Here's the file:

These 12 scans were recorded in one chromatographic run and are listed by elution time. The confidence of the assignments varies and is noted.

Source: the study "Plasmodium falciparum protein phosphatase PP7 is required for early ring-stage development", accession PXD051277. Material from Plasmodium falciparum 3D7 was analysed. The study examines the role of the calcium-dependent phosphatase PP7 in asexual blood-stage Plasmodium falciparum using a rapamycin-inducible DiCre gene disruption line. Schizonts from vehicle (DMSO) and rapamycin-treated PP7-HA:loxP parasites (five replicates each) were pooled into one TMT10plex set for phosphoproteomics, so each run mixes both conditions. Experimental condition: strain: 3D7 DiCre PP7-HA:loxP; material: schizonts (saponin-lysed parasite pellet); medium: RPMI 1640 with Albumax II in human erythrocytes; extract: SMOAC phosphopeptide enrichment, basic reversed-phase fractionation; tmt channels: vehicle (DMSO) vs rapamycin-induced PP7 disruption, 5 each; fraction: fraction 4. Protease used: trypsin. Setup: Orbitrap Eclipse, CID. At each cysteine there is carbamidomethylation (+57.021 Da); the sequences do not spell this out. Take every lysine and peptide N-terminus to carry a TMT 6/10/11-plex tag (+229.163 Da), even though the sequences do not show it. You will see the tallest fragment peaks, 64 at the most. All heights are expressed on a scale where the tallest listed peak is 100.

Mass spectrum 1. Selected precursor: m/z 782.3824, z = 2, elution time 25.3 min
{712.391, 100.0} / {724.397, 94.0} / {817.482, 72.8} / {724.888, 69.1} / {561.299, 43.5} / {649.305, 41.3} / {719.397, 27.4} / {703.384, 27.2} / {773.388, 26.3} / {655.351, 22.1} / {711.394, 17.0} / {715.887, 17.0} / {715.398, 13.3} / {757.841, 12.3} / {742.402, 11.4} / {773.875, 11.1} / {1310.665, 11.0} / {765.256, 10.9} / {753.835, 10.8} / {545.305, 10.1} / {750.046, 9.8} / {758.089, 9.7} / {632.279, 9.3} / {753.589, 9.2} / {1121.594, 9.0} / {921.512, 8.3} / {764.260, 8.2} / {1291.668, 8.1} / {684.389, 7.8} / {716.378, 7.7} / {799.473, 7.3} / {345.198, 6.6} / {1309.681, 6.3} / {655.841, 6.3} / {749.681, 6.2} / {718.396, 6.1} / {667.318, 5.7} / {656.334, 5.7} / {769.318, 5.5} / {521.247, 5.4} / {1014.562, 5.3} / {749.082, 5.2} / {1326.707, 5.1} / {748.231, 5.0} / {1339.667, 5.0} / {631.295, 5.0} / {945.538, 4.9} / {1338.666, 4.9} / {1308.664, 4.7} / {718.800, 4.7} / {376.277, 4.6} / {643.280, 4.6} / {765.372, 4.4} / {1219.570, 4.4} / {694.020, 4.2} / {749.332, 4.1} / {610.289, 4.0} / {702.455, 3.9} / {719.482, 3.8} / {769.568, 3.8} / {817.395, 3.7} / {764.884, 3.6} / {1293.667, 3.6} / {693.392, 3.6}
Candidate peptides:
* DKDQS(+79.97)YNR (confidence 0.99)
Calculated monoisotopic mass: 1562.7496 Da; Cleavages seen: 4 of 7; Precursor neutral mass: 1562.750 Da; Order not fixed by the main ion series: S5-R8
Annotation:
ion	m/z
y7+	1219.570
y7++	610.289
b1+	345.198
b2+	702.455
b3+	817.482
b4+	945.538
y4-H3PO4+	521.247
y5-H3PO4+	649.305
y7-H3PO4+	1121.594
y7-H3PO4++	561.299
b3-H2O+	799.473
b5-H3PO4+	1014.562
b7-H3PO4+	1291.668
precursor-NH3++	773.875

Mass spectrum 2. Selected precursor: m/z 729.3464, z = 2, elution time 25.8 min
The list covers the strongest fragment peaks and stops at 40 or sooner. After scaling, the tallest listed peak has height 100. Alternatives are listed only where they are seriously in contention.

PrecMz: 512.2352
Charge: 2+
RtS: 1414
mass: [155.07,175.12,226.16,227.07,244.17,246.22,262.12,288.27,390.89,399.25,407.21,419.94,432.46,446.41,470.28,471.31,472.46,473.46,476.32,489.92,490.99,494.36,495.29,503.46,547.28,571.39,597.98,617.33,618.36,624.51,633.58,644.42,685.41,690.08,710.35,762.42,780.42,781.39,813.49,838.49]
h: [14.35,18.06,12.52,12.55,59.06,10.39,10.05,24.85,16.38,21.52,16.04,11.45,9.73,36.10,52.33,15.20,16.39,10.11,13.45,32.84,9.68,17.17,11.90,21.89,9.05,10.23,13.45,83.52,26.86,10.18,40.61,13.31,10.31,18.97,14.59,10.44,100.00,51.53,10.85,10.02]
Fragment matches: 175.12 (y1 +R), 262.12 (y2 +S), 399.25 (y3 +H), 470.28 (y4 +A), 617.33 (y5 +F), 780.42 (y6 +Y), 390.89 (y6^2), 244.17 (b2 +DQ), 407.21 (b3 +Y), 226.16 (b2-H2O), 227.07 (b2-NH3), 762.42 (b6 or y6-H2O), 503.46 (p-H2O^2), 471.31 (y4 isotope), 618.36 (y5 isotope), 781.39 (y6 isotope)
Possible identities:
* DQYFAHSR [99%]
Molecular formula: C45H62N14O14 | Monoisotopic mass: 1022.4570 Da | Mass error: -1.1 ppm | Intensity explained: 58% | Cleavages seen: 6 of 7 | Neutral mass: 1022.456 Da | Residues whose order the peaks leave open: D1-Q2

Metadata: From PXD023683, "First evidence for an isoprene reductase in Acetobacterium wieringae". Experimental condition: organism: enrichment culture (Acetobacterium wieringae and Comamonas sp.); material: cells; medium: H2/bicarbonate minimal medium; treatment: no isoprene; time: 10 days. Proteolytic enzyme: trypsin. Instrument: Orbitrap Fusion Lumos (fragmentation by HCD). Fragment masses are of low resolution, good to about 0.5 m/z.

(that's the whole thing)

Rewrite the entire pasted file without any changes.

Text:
These 12 scans were recorded in one chromatographic run and are listed by elution time. The confidence of the assignments varies and is noted.

Source: the study "Plasmodium falciparum protein phosphatase PP7 is required for early ring-stage development", accession PXD051277. Material from Plasmodium falciparum 3D7 was analysed. The study examines the role of the calcium-dependent phosphatase PP7 in asexual blood-stage Plasmodium falciparum using a rapamycin-inducible DiCre gene disruption line. Schizonts from vehicle (DMSO) and rapamycin-treated PP7-HA:loxP parasites (five replicates each) were pooled into one TMT10plex set for phosphoproteomics, so each run mixes both conditions. Experimental condition: strain: 3D7 DiCre PP7-HA:loxP; material: schizonts (saponin-lysed parasite pellet); medium: RPMI 1640 with Albumax II in human erythrocytes; extract: SMOAC phosphopeptide enrichment, basic reversed-phase fractionation; tmt channels: vehicle (DMSO) vs rapamycin-induced PP7 disruption, 5 each; fraction: fraction 4. Protease used: trypsin. Setup: Orbitrap Eclipse, CID. At each cysteine there is carbamidomethylation (+57.021 Da); the sequences do not spell this out. Take every lysine and peptide N-terminus to carry a TMT 6/10/11-plex tag (+229.163 Da), even though the sequences do not show it. You will see the tallest fragment peaks, 64 at the most. All heights are expressed on a scale where the tallest listed peak is 100.

Mass spectrum 1. Selected precursor: m/z 782.3824, z = 2, elution time 25.3 min
{712.391, 100.0} / {724.397, 94.0} / {817.482, 72.8} / {724.888, 69.1} / {561.299, 43.5} / {649.305, 41.3} / {719.397, 27.4} / {703.384, 27.2} / {773.388, 26.3} / {655.351, 22.1} / {711.394, 17.0} / {715.887, 17.0} / {715.398, 13.3} / {757.841, 12.3} / {742.402, 11.4} / {773.875, 11.1} / {1310.665, 11.0} / {765.256, 10.9} / {753.835, 10.8} / {545.305, 10.1} / {750.046, 9.8} / {758.089, 9.7} / {632.279, 9.3} / {753.589, 9.2} / {1121.594, 9.0} / {921.512, 8.3} / {764.260, 8.2} / {1291.668, 8.1} / {684.389, 7.8} / {716.378, 7.7} / {799.473, 7.3} / {345.198, 6.6} / {1309.681, 6.3} / {655.841, 6.3} / {749.681, 6.2} / {718.396, 6.1} / {667.318, 5.7} / {656.334, 5.7} / {769.318, 5.5} / {521.247, 5.4} / {1014.562, 5.3} / {749.082, 5.2} / {1326.707, 5.1} / {748.231, 5.0} / {1339.667, 5.0} / {631.295, 5.0} / {945.538, 4.9} / {1338.666, 4.9} / {1308.664, 4.7} / {718.800, 4.7} / {376.277, 4.6} / {643.280, 4.6} / {765.372, 4.4} / {1219.570, 4.4} / {694.020, 4.2} / {749.332, 4.1} / {610.289, 4.0} / {702.455, 3.9} / {719.482, 3.8} / {769.568, 3.8} / {817.395, 3.7} / {764.884, 3.6} / {1293.667, 3.6} / {693.392, 3.6}
Candidate peptides:
* DKDQS(+79.97)YNR (confidence 0.99)
Calculated monoisotopic mass: 1562.7496 Da; Cleavages seen: 4 of 7; Precursor neutral mass: 1562.750 Da; Order not fixed by the main ion series: S5-R8
Annotation:
ion	m/z
y7+	1219.570
y7++	610.289
b1+	345.198
b2+	702.455
b3+	817.482
b4+	945.538
y4-H3PO4+	521.247
y5-H3PO4+	649.305
y7-H3PO4+	1121.594
y7-H3PO4++	561.299
b3-H2O+	799.473
b5-H3PO4+	1014.562
b7-H3PO4+	1291.668
precursor-NH3++	773.875

Mass spectrum 2. Selected precursor: m/z 729.3464, z = 2, elution time 25.8 min
The list covers the strongest fragment peaks and stops at 40 or sooner. After scaling, the tallest listed peak has height 100. Alternatives are listed only where they are seriously in contention.

PrecMz: 512.2352
Charge: 2+
RtS: 1414
mass: [155.07,175.12,226.16,227.07,244.17,246.22,262.12,288.27,390.89,399.25,407.21,419.94,432.46,446.41,470.28,471.31,472.46,473.46,476.32,489.92,490.99,494.36,495.29,503.46,547.28,571.39,597.98,617.33,618.36,624.51,633.58,644.42,685.41,690.08,710.35,762.42,780.42,781.39,813.49,838.49]
h: [14.35,18.06,12.52,12.55,59.06,10.39,10.05,24.85,16.38,21.52,16.04,11.45,9.73,36.10,52.33,15.20,16.39,10.11,13.45,32.84,9.68,17.17,11.90,21.89,9.05,10.23,13.45,83.52,26.86,10.18,40.61,13.31,10.31,18.97,14.59,10.44,100.00,51.53,10.85,10.02]
Fragment matches: 175.12 (y1 +R), 262.12 (y2 +S), 399.25 (y3 +H), 470.28 (y4 +A), 617.33 (y5 +F), 780.42 (y6 +Y), 390.89 (y6^2), 244.17 (b2 +DQ), 407.21 (b3 +Y), 226.16 (b2-H2O), 227.07 (b2-NH3), 762.42 (b6 or y6-H2O), 503.46 (p-H2O^2), 471.31 (y4 isotope), 618.36 (y5 isotope), 781.39 (y6 isotope)
Possible identities:
* DQYFAHSR [99%]
Molecular formula: C45H62N14O14 | Monoisotopic mass: 1022.4570 Da | Mass error: -1.1 ppm | Intensity explained: 58% | Cleavages seen: 6 of 7 | Neutral mass: 1022.456 Da | Residues whose order the peaks leave open: D1-Q2

Metadata: From PXD023683, "First evidence for an isoprene reductase in Acetobacterium wieringae". Experimental condition: organism: enrichment culture (Acetobacterium wieringae and Comamonas sp.); material: cells; medium: H2/bicarbonate minimal medium; treatment: no isoprene; time: 10 days. Proteolytic enzyme: trypsin. Instrument: Orbitrap Fusion Lumos (fragmentation by HCD). Fragment masses are of low resolution, good to about 0.5 m/z.